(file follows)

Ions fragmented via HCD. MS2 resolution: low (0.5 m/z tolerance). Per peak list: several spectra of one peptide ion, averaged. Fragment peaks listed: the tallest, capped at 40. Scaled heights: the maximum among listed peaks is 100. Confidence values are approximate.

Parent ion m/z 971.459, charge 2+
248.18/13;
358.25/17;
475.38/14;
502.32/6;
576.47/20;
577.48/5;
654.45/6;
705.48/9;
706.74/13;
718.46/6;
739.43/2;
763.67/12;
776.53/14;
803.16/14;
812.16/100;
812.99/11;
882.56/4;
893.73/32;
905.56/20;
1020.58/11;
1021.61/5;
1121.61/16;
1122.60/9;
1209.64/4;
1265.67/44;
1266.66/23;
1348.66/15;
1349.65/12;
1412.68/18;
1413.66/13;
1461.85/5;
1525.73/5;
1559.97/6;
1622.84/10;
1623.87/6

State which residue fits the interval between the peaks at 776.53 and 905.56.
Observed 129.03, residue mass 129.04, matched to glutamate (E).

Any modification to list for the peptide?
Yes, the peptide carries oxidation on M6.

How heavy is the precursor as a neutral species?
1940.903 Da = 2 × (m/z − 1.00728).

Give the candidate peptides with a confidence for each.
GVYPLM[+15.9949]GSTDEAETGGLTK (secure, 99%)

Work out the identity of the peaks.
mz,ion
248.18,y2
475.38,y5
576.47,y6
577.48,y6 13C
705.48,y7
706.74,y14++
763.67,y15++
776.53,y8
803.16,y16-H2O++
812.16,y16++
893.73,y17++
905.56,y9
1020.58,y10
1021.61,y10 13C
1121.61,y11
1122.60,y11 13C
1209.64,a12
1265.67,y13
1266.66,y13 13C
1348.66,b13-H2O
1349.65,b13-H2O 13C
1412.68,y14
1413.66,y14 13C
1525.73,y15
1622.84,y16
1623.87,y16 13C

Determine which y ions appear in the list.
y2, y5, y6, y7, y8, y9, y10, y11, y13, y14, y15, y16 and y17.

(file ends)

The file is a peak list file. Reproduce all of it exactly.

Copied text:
Ions fragmented via HCD. MS2 resolution: low (0.5 m/z tolerance). Per peak list: several spectra of one peptide ion, averaged. Fragment peaks listed: the tallest, capped at 40. Scaled heights: the maximum among listed peaks is 100. Confidence values are approximate.

Parent ion m/z 971.459, charge 2+
248.18/13;
358.25/17;
475.38/14;
502.32/6;
576.47/20;
577.48/5;
654.45/6;
705.48/9;
706.74/13;
718.46/6;
739.43/2;
763.67/12;
776.53/14;
803.16/14;
812.16/100;
812.99/11;
882.56/4;
893.73/32;
905.56/20;
1020.58/11;
1021.61/5;
1121.61/16;
1122.60/9;
1209.64/4;
1265.67/44;
1266.66/23;
1348.66/15;
1349.65/12;
1412.68/18;
1413.66/13;
1461.85/5;
1525.73/5;
1559.97/6;
1622.84/10;
1623.87/6

State which residue fits the interval between the peaks at 776.53 and 905.56.
Observed 129.03, residue mass 129.04, matched to glutamate (E).

Any modification to list for the peptide?
Yes, the peptide carries oxidation on M6.

How heavy is the precursor as a neutral species?
1940.903 Da = 2 × (m/z − 1.00728).

Give the candidate peptides with a confidence for each.
GVYPLM[+15.9949]GSTDEAETGGLTK (secure, 99%)

Work out the identity of the peaks.
mz,ion
248.18,y2
475.38,y5
576.47,y6
577.48,y6 13C
705.48,y7
706.74,y14++
763.67,y15++
776.53,y8
803.16,y16-H2O++
812.16,y16++
893.73,y17++
905.56,y9
1020.58,y10
1021.61,y10 13C
1121.61,y11
1122.60,y11 13C
1209.64,a12
1265.67,y13
1266.66,y13 13C
1348.66,b13-H2O
1349.65,b13-H2O 13C
1412.68,y14
1413.66,y14 13C
1525.73,y15
1622.84,y16
1623.87,y16 13C

Determine which y ions appear in the list.
y2, y5, y6, y7, y8, y9, y10, y11, y13, y14, y15, y16 and y17.